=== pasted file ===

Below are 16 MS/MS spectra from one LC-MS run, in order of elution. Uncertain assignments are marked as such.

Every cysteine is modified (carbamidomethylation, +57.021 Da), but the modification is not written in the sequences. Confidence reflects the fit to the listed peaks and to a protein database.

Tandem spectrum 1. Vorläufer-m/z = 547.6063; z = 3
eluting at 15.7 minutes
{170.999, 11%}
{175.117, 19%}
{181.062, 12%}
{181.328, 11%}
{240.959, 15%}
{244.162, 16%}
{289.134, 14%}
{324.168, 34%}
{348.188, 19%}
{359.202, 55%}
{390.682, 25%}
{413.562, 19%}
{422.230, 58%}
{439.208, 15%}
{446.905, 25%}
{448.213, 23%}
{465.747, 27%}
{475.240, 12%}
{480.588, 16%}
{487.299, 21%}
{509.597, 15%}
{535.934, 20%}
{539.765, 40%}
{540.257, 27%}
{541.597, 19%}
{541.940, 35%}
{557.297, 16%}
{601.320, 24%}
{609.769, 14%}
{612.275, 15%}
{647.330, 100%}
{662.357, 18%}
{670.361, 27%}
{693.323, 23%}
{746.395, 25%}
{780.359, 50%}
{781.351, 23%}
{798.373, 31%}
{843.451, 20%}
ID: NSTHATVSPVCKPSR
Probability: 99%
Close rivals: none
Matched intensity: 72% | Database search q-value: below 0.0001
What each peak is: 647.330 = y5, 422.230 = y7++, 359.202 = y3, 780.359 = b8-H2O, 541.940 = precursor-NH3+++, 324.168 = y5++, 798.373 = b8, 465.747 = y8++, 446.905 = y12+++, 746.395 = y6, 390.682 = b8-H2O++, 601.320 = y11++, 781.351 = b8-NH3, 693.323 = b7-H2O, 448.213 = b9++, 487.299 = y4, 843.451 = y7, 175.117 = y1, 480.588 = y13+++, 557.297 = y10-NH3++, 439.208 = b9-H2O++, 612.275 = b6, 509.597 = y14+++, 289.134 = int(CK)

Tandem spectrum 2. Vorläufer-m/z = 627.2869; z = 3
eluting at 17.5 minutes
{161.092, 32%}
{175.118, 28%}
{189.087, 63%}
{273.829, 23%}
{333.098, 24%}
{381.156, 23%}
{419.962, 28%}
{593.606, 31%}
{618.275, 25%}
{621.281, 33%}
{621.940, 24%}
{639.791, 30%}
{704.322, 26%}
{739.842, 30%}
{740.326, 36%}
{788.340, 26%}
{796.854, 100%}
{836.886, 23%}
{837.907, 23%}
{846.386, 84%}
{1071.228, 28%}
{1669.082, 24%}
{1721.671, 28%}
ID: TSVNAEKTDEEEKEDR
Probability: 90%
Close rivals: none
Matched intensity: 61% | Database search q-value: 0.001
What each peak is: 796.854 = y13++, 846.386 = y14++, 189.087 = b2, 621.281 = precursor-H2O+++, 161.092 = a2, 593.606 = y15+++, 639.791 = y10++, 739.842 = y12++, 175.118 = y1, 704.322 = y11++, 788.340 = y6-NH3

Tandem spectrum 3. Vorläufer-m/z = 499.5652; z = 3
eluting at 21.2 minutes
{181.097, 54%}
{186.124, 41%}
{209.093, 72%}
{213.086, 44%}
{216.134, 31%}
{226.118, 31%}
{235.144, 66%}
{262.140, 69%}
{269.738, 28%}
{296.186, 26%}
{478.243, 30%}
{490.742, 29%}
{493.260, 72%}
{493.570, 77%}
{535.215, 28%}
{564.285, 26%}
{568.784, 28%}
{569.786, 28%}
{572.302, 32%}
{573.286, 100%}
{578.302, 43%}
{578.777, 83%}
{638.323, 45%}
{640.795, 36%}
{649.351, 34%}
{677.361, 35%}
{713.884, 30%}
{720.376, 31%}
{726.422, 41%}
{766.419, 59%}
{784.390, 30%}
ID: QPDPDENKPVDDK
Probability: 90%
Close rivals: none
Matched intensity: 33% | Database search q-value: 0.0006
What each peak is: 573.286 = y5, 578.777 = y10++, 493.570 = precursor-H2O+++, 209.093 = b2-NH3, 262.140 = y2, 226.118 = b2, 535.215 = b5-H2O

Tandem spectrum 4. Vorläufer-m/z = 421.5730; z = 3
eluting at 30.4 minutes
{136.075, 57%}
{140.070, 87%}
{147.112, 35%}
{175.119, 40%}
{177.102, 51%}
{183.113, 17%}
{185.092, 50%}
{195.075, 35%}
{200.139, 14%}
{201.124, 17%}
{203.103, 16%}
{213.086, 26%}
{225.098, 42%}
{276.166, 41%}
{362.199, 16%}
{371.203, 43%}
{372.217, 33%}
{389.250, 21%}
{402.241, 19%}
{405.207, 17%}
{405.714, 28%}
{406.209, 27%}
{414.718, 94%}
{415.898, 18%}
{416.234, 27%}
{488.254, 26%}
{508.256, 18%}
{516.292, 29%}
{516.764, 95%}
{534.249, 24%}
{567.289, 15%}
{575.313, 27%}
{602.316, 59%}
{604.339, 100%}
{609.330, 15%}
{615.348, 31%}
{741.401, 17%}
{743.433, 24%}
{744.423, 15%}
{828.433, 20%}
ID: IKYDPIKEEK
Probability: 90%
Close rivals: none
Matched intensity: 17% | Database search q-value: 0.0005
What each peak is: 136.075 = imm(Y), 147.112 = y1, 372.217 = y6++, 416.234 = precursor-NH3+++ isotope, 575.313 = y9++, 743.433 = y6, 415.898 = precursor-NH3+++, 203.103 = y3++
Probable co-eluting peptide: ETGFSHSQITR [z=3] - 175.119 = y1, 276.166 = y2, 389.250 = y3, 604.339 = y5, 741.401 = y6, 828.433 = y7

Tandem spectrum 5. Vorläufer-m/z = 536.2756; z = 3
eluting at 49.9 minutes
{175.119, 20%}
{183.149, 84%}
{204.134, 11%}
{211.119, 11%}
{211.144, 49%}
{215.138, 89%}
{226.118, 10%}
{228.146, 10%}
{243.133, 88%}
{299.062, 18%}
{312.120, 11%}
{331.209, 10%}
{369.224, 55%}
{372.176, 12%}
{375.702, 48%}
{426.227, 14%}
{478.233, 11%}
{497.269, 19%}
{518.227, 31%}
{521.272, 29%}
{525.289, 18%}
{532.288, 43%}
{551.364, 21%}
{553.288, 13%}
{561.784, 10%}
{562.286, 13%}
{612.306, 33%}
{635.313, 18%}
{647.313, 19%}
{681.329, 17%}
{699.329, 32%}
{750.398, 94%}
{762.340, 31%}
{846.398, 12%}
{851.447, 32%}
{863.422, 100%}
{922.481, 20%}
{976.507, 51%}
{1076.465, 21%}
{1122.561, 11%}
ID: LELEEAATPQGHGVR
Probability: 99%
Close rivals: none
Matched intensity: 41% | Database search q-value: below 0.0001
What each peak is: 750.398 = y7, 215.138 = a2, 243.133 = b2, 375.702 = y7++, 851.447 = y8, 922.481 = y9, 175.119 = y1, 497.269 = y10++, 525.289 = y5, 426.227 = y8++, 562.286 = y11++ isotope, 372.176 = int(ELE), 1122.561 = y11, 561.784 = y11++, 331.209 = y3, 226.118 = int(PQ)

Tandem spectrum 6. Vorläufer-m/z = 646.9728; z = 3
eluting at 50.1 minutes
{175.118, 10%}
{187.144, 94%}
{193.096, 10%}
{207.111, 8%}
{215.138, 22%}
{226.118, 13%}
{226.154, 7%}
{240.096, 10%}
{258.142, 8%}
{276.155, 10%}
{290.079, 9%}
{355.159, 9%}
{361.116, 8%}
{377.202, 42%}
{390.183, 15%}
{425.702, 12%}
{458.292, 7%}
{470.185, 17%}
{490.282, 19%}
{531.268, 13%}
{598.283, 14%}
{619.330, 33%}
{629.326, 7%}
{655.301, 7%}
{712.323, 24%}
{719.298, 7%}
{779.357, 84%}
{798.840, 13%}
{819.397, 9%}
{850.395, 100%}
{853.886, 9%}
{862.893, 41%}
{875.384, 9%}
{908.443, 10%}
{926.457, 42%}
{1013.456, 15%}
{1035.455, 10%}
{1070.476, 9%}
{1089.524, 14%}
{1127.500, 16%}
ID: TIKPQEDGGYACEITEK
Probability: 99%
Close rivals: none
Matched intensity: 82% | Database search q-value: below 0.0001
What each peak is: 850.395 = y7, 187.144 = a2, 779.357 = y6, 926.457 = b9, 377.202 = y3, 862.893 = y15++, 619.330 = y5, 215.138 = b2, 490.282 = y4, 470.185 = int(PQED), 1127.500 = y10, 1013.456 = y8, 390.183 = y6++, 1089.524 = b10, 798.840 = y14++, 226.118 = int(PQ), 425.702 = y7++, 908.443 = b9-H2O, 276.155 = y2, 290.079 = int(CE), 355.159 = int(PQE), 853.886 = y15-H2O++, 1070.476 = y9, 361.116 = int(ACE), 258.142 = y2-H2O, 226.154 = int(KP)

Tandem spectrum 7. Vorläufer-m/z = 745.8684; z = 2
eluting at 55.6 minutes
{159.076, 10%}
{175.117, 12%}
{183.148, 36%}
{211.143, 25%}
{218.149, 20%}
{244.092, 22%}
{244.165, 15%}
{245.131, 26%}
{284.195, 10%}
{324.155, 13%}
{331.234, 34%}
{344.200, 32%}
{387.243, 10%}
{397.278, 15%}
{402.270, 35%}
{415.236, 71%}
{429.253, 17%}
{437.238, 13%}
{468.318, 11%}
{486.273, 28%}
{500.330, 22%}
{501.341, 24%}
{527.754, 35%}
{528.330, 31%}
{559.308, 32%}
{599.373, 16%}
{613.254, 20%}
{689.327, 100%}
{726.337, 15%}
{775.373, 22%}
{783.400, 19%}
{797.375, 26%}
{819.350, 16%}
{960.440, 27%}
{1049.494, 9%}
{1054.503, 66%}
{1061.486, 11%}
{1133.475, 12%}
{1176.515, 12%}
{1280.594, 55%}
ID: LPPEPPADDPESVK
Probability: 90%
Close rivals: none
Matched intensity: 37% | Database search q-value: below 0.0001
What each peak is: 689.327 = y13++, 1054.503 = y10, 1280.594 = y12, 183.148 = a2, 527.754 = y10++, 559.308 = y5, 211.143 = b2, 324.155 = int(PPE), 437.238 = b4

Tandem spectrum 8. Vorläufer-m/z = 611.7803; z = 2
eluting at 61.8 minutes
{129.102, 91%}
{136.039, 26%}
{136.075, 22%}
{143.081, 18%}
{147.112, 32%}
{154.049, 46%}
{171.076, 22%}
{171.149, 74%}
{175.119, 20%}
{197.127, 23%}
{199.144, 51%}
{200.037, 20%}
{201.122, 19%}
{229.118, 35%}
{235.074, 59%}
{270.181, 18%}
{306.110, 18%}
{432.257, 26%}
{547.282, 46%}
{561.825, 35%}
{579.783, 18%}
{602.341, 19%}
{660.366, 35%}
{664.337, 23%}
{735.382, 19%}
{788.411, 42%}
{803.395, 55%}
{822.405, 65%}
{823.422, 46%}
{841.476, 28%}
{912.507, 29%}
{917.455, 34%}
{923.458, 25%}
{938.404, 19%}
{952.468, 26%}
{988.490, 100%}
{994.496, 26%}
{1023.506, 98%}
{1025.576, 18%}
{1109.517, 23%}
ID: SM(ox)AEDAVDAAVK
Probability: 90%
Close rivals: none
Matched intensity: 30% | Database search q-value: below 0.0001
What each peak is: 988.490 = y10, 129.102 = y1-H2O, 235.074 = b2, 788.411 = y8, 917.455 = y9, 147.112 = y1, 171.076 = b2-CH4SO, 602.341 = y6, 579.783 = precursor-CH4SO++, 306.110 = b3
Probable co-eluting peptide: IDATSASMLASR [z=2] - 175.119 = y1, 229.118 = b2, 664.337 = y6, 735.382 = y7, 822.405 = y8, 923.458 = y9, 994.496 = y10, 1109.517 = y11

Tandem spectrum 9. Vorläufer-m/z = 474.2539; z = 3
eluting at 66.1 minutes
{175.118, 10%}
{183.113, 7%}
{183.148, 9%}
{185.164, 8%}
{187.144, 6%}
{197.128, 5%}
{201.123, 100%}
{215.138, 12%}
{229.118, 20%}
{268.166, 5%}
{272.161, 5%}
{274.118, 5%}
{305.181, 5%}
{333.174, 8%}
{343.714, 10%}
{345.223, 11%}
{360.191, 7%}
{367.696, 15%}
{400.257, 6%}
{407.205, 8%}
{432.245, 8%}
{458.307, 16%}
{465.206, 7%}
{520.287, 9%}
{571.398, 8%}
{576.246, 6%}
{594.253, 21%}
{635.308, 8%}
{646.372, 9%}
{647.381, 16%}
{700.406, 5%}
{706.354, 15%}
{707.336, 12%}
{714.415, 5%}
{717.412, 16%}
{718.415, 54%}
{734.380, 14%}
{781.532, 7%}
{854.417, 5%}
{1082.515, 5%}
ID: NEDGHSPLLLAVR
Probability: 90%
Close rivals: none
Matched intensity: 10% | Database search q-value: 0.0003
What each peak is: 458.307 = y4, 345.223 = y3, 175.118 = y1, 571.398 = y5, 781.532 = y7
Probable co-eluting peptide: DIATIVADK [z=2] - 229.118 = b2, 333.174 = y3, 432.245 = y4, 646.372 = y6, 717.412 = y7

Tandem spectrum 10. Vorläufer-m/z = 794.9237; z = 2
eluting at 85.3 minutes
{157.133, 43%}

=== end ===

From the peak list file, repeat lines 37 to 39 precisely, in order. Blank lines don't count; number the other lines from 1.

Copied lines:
{670.361, 27%}
{693.323, 23%}
{746.395, 25%}